Using HTML in the Email Message Body

In the previous example, we have been using the Plain Text as a body format. But we can use HTML as well with a few modifications to our code.

So, all we have to do is to modify the CreateEmailMessage method:

And that’s all it takes. A simple change of the body text format and the content itself.

We can try sending the same request one more time from Postman:

Html body for the email message

It doesn’t get any easier than that.

Asynchronous Way of Sending Email Messages in ASP.NET Core

If we want to send email messages asynchronously, we have to make some changes to our project. If you are not familiar with the asynchronous programming in ASP.NET Core Web API, we strongly recommend reading our article about Asynchronous Repository Pattern in ASP.NET Core Web API.

Let’s start with the interface modification:

Next, let’s modify the EmalSender class:

As you can see, we use the same method to create an email message but a different method to send that email. So, we have to implement that one:

Finally, we have to modify the Get action:

Awesome. Now let’s try this out with the same request from Postman:

Async email message

Adding Attachments to the Email Message

In order to include attachments to our email messages, we have to provide the way for our app to process the attached files.

So, let’s start by adding a new POST action to our controller:

This action is almost the same as the previous one, but it has some important modifications. The first thing to notice is that this is a POST action. The second change is the part where we extract files from the request, if any, or return an empty file collection. The third change is related to the Message constructor, it now accepts an additional parameter.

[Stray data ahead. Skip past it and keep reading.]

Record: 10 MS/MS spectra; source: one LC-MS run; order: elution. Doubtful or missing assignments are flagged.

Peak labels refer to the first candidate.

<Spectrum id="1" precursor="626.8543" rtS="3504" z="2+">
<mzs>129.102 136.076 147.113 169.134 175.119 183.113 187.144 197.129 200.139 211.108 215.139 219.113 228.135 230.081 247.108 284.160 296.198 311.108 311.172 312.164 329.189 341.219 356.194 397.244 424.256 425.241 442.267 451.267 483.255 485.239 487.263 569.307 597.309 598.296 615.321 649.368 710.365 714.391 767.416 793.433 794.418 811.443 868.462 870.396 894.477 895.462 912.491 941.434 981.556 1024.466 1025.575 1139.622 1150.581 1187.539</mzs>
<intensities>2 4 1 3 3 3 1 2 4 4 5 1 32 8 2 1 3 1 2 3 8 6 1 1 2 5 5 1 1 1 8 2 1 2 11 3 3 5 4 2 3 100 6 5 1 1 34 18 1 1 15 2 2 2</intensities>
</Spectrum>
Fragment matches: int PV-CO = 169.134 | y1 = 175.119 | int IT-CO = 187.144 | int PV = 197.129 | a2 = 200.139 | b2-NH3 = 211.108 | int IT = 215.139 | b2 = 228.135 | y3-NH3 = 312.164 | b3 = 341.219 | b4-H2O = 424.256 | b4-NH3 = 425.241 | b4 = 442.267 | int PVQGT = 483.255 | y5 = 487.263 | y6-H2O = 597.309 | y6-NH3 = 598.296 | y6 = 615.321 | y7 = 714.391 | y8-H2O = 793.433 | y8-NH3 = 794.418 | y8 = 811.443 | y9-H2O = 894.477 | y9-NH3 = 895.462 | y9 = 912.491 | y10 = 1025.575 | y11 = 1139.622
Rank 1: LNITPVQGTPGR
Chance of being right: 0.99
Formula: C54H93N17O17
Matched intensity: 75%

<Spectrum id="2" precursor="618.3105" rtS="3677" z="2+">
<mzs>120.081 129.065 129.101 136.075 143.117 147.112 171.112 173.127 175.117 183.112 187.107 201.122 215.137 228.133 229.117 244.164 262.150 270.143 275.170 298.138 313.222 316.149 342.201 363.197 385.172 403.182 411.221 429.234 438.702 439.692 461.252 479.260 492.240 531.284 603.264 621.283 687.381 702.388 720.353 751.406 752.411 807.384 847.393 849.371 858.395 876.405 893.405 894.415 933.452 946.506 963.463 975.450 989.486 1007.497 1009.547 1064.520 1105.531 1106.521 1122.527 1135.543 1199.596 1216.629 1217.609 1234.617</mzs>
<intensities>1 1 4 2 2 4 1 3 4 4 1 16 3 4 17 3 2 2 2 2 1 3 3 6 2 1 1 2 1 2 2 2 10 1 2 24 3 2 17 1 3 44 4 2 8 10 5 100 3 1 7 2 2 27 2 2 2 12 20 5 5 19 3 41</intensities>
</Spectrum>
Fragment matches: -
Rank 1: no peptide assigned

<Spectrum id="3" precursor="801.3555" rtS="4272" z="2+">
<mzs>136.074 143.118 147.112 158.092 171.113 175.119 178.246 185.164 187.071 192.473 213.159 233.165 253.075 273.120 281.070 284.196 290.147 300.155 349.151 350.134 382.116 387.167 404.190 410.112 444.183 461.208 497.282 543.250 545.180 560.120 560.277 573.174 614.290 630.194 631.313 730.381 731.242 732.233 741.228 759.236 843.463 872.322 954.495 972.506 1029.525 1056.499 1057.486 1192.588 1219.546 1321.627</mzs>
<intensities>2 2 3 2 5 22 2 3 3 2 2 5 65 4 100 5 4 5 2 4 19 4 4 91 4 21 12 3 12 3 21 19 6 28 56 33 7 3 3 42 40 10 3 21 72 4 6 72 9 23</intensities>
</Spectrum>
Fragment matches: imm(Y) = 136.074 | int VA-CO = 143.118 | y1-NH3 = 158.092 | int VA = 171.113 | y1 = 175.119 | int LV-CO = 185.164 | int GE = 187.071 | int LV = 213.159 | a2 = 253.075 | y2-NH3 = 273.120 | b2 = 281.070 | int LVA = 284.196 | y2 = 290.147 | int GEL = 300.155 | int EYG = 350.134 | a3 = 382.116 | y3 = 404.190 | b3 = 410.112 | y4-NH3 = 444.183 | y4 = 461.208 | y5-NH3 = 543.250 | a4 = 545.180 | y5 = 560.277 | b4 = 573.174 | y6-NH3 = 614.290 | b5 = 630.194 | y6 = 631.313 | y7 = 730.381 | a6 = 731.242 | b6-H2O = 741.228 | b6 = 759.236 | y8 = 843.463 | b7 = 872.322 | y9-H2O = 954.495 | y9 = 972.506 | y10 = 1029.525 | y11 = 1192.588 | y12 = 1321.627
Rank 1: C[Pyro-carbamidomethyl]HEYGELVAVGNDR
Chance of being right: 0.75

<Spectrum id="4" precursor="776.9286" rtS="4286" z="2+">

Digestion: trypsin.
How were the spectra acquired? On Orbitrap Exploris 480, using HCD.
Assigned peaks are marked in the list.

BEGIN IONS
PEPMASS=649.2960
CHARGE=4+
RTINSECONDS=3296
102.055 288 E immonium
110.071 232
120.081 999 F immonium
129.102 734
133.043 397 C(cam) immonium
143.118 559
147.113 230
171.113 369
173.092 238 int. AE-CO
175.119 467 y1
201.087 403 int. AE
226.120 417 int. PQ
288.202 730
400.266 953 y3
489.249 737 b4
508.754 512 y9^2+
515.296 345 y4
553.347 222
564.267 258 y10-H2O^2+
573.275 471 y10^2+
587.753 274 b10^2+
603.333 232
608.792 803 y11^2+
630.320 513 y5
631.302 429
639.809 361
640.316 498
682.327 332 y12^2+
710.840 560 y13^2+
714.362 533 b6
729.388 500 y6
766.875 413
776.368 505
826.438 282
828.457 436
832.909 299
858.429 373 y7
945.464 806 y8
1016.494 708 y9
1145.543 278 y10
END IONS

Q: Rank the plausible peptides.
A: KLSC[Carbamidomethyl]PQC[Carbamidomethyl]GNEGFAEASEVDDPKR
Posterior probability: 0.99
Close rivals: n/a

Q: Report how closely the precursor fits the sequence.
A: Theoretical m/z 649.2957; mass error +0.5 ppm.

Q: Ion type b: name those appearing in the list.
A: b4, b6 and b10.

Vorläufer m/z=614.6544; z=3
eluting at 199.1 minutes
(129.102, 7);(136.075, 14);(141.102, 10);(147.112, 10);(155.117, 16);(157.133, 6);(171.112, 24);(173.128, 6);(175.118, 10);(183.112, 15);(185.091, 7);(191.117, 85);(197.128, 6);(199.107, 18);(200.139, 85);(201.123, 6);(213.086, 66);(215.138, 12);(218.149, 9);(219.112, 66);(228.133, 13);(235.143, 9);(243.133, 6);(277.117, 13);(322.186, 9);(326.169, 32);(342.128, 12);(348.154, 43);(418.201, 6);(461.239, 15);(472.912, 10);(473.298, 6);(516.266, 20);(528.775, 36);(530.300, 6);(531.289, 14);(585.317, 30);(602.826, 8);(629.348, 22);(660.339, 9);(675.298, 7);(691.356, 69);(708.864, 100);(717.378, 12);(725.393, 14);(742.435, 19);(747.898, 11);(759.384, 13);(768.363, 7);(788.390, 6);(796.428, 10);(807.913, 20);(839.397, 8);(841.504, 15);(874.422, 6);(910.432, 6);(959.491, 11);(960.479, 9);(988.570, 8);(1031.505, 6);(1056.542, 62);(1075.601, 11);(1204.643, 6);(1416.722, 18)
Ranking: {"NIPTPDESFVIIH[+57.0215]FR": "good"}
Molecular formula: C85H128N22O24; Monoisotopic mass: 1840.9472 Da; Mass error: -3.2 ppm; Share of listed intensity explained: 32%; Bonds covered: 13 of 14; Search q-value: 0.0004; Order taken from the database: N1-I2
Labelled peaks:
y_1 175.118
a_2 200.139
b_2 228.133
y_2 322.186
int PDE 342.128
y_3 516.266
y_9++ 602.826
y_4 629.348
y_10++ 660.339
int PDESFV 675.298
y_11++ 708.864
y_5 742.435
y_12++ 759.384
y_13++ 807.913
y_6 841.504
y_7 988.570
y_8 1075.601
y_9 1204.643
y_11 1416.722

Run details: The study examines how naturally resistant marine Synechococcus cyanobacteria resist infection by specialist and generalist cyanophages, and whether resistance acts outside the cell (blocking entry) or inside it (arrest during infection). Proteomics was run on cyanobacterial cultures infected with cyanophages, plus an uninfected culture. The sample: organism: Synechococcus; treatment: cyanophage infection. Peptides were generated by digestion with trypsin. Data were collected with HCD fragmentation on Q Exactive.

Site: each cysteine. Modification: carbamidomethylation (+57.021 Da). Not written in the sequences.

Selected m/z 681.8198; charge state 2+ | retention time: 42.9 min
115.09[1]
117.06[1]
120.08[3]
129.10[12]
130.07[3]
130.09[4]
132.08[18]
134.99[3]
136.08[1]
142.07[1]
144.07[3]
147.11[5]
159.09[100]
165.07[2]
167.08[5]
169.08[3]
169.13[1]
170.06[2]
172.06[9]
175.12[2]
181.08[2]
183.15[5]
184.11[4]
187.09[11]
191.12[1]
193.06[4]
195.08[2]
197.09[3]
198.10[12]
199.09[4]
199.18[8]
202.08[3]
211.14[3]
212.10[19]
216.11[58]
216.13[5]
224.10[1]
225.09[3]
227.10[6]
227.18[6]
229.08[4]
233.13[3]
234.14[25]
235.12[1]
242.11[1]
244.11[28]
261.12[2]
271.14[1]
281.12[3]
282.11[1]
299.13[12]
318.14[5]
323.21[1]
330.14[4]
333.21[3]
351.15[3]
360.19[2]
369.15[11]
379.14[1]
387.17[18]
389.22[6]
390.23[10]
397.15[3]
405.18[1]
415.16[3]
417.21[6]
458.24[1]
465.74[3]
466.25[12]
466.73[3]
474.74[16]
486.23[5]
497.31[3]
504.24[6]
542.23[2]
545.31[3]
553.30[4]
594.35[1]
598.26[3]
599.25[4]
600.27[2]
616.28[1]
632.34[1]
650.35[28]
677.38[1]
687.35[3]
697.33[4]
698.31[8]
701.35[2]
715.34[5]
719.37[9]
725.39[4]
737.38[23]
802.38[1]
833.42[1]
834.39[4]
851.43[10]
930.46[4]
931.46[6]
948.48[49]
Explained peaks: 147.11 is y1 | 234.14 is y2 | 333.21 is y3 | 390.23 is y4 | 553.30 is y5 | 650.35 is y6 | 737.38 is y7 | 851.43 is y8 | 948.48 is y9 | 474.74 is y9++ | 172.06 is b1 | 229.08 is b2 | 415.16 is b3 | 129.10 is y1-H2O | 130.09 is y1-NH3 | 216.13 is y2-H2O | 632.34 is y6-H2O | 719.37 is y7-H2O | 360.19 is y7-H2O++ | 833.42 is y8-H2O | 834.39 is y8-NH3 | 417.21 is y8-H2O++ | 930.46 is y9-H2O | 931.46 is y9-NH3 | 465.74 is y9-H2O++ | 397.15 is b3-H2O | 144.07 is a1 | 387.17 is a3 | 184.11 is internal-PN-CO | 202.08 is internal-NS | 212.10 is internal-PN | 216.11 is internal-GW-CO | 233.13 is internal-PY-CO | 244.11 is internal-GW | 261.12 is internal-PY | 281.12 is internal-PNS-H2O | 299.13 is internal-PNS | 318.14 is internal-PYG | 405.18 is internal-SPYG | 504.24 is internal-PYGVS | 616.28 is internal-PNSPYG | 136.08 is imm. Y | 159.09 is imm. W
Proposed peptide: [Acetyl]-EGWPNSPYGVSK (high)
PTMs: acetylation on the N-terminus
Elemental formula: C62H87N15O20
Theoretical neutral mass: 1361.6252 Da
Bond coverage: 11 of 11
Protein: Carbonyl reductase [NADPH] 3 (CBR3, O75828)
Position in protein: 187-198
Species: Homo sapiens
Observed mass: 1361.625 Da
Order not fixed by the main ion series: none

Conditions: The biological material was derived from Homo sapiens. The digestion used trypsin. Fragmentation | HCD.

Of course, we have to modify the Message class:

As you can see, we’ve added the additional IFormCollection parameter. Now, let’s move on to the EmailSender class:

We now use the BodyBuilder class to create a body for the email message. Additionally, we check for the attachment files and if they exist, we convert each of them to the byte array and add it to the Attachments part from the bodyBuilder object. Finally, we convert the bodyBuilder object to the message body and return that message.

Now, before we use Postman to send a request, we are going to add the FormOptions configuration to the ConfigureServices method:

With the FormOptions configuration, we set the limit for it’s different properties to the maximum value.

One more thing. We have to modify the call to the Message constructor in the Get action because now it accepts four parameters.

To prepare a request in Postman, we have to choose the POST method option and to use the form-data options to send files with the request:

Send Email with attachment Postman

And let’s inspect our email:

Attachments email

Excellent work.

Conclusion

We did a great job here. Now we have a fully functional Web API service that we can use in our projects to send email messages.

So to sum up, we have learned:

  • How to create a basic configuration
  • The way to send email messages with the plain text or html body
  • How to send email messages asynchronously
  • And how to include attachments in an email message